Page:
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dc.contributor.advisorKerwin, Williamen
dc.contributor.authorIsaacson, Emily Ruthen_US
dc.coverage.spatialEngland -- London
dc.coverage.temporal1600-1699en_US
dc.date.issued2007eng
dc.date.submitted2007 Fallen
dc.descriptionThe entire dissertation/thesis text is included in the research.pdf file; the official abstract appears in the short.pdf file (which also appears in the research.pdf); a non-technical general description, or public abstract, appears in the public.pdf file.en_US
dc.descriptionTitle from title screen of research.pdf file (viewed on February 14, 2008)en_US
dc.descriptionIncludes bibliographical references.en_US
dc.descriptionVita.en_US
dc.descriptionThesis (Ph. D.) University of Missouri-Columbia 2007.en_US
dc.descriptionDissertations, Academic -- University of Missouri--Columbia -- English.en_US
dc.description.abstractThe family in London of the seventeenth century resided at the intersection of practices heard from the pulpit and of generic forms those listeners might see in the theaters. Upon both of these ideals lie the inevitable valences of authority for the householder. Because the householder's relationship with each member of his family necessitated differing levels of responsibility, the householder likely maintained different expectations for each. Even though I isolate specific plays and relationships within this dissertation, each relationship affects the others, compounding the complex interactions within the home. This complex web of relationships is merely one small part of a much larger social web in the vast city. The treatment of the family as society in small, however, allows for a modern interpretation of the city, or at least a vital part of the city for many of its citizens. Putting the city comedies together with conduct books allows for a range of possible, socially acceptable behaviors that stem from both a concern for reputation outside of the home and a desire for concord within the home. These plays make clear the complexity of living in the city household - and thus the complexity of relationships that made up the real part of the city, the people. While ideals might be preferable, the actual relationships in the home require the flexibility that the plays suggest for new inhabitants of the city.en_US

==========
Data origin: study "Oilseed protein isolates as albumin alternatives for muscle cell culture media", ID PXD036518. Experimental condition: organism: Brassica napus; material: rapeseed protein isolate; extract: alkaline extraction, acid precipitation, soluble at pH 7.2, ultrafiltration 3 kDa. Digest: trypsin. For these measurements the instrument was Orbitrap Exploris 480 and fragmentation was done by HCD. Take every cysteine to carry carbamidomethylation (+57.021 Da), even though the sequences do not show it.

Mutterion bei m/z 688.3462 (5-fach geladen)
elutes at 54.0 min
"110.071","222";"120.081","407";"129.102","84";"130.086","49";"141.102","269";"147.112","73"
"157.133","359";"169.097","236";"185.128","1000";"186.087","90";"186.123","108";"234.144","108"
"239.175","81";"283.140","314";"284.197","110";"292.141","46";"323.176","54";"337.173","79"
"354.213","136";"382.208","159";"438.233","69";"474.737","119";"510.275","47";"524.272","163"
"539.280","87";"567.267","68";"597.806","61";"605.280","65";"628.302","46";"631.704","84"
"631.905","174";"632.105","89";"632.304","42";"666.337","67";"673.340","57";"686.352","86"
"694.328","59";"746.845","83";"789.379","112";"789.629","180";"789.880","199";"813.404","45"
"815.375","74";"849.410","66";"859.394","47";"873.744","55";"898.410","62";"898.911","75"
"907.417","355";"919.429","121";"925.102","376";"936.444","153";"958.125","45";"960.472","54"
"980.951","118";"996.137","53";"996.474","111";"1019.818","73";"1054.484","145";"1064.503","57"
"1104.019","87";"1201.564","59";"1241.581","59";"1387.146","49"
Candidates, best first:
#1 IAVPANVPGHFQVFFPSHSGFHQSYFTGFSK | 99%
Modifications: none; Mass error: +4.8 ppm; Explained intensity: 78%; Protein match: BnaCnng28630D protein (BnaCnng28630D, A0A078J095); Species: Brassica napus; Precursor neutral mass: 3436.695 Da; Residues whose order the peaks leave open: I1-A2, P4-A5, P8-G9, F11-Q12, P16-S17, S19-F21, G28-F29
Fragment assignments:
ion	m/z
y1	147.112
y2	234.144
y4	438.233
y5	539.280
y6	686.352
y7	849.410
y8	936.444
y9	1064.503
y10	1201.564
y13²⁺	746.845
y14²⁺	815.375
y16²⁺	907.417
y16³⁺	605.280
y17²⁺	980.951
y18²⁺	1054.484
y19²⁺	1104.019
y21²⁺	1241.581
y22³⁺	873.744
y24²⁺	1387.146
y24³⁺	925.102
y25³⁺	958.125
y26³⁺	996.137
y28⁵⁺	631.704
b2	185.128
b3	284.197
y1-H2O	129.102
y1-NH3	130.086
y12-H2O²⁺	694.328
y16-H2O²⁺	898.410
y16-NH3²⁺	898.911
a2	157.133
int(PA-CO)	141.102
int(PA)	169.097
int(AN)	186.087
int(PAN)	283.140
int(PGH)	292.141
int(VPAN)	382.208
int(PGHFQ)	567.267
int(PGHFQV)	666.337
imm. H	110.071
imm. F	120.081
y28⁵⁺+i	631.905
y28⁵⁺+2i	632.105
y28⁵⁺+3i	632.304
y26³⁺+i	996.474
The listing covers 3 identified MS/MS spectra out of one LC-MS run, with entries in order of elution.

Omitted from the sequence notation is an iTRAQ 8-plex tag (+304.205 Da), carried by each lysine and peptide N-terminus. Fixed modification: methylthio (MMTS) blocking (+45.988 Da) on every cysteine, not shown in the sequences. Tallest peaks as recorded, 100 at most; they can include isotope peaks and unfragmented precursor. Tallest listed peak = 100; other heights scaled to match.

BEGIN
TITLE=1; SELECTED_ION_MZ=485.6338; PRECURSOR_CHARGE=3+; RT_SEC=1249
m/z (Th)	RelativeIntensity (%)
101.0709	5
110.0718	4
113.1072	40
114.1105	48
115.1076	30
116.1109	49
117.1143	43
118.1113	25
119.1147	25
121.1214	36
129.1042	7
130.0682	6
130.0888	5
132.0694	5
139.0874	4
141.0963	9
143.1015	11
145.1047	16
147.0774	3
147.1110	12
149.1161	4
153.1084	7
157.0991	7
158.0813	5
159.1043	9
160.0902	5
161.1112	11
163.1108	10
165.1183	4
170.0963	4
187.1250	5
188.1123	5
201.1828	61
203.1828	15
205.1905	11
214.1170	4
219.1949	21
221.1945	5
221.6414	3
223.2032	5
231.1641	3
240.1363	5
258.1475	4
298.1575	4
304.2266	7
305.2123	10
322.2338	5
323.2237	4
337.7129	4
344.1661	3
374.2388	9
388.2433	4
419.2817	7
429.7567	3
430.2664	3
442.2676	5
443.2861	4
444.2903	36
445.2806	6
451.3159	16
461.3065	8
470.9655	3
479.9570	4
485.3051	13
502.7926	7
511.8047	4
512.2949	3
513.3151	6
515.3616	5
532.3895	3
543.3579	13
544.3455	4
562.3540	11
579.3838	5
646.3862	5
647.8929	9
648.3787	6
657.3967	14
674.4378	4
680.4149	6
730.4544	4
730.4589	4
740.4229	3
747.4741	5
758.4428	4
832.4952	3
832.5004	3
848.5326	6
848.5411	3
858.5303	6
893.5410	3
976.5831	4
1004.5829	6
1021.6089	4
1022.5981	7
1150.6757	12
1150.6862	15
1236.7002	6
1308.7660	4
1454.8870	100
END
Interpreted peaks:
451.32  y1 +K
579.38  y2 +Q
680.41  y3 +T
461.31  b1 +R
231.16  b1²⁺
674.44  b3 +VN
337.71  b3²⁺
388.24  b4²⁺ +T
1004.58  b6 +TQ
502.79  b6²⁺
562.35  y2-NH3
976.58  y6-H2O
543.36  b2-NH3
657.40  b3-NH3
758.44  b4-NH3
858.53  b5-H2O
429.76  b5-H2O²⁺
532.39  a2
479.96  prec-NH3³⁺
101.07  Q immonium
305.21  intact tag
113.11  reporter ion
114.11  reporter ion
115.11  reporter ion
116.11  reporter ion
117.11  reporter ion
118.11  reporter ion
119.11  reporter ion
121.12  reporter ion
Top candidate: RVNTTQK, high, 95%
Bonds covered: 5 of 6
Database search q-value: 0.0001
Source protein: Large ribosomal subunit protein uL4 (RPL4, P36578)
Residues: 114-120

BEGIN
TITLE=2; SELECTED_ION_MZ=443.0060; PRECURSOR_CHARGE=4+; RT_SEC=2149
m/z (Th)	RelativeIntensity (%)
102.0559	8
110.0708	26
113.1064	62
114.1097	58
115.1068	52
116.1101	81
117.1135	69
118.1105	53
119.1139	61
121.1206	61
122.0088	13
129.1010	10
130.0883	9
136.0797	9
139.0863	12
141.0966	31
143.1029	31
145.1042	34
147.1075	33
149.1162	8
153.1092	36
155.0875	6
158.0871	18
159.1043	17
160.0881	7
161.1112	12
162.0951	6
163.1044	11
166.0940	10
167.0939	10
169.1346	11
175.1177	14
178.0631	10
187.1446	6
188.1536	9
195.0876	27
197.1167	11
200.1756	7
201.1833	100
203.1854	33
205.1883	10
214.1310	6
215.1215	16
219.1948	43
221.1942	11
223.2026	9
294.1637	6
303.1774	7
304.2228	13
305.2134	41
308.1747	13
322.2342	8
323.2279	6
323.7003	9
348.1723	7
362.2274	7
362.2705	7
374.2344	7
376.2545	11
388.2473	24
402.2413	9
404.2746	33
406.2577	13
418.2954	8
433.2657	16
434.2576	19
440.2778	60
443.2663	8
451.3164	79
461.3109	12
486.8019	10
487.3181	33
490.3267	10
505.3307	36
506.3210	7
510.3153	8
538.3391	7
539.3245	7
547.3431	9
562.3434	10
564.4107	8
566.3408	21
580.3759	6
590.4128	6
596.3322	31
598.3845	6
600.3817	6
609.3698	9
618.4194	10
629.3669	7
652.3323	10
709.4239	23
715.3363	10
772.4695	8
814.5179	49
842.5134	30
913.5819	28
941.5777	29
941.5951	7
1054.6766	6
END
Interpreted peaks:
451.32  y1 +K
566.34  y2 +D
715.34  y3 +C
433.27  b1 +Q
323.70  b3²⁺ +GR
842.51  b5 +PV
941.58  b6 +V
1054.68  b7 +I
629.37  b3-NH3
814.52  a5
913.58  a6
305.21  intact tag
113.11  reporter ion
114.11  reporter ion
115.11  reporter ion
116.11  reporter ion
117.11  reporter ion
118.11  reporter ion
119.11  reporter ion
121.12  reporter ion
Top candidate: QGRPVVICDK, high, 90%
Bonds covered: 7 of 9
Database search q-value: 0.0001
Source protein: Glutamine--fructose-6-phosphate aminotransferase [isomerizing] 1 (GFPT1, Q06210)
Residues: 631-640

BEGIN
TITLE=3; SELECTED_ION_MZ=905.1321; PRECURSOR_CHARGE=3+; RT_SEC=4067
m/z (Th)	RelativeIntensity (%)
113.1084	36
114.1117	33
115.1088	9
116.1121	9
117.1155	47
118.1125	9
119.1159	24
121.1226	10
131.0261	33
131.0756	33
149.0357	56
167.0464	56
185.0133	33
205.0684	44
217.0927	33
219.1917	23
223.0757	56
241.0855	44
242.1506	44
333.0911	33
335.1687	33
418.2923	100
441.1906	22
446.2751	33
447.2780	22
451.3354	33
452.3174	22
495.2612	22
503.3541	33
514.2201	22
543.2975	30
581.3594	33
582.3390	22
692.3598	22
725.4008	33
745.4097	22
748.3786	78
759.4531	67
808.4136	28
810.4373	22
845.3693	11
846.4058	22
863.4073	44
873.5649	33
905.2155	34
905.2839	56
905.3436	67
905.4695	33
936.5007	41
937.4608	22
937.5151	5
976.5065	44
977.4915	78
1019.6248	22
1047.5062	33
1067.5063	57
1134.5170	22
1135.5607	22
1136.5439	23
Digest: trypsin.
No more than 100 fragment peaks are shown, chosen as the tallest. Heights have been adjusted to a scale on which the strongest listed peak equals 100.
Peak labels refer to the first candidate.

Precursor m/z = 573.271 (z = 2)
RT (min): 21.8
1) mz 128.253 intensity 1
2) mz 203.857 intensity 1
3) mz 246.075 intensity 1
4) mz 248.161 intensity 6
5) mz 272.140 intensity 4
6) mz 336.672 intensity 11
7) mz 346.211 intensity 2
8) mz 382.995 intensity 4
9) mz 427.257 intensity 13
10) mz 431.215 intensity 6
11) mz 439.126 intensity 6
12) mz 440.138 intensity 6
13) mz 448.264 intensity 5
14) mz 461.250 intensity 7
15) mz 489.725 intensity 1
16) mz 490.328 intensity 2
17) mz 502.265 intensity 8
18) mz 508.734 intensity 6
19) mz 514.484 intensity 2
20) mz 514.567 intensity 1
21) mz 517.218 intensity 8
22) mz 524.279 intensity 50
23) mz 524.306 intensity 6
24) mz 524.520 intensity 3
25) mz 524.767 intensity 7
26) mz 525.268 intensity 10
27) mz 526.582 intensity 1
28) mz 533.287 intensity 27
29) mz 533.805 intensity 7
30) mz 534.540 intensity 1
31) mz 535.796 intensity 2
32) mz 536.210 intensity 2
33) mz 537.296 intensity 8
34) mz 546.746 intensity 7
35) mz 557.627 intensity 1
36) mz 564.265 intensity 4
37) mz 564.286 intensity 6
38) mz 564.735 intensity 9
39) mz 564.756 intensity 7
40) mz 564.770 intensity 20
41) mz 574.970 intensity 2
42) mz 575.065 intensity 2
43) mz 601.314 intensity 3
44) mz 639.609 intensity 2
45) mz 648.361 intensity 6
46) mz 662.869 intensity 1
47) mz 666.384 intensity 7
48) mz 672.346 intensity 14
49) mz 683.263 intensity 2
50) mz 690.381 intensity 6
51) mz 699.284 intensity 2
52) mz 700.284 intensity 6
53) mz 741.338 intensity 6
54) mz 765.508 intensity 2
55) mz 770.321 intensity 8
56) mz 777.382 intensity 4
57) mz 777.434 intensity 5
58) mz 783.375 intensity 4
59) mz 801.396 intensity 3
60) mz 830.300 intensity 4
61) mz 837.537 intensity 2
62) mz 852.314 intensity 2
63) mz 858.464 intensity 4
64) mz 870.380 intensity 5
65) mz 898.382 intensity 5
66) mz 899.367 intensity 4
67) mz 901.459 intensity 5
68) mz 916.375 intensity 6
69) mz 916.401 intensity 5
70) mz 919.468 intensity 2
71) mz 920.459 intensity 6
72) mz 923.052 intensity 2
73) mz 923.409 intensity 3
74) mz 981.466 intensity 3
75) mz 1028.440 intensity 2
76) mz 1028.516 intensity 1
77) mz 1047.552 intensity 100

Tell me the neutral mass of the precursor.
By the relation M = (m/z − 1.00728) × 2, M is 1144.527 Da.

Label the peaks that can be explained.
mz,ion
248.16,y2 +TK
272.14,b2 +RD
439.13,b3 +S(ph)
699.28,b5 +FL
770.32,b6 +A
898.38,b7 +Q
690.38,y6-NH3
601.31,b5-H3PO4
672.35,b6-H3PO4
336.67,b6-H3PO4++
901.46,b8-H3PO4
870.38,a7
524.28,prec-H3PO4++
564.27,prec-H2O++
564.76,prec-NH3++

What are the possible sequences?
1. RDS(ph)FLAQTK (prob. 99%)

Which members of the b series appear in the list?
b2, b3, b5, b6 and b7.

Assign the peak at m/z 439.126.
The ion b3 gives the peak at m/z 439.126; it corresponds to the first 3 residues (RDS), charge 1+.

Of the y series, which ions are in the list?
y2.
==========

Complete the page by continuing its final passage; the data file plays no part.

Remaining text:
dc.identifier.merlin.b62014912en_US
dc.identifier.oclc192018993en_US
dc.identifier.otherIsaacsonE-113007-D8728en_US
dc.identifier.urihttp://hdl.handle.net/10355/4882
dc.publisherUniversity of Missouri--Columbiaen_US
dc.relation.ispartof2007 Freely available dissertations (MU)en_US
dc.relation.ispartofcommunityUniversity of Missouri-Columbia. Graduate School. Theses and Dissertations. Dissertations. 2007 Dissertations
dc.subject.lcshBusinesspeople -- Family relationshipsen_US
dc.subject.lcshFamiliesen_US
dc.subject.lcshTheateren_US
dc.subject.lcshLondon (England) -- Social life and customsen_US
dc.titleDomesticating the citizen: household authority, the merchant class family and the early modern stageen_US
dc.typeThesisen_US
thesis.degree.disciplineEnglishen_US
thesis.degree.disciplineEnglisheng
thesis.degree.grantorUniversity of Missouri--Columbiaen_US
thesis.degree.levelDoctoralen_US
thesis.degree.namePh. D.en_US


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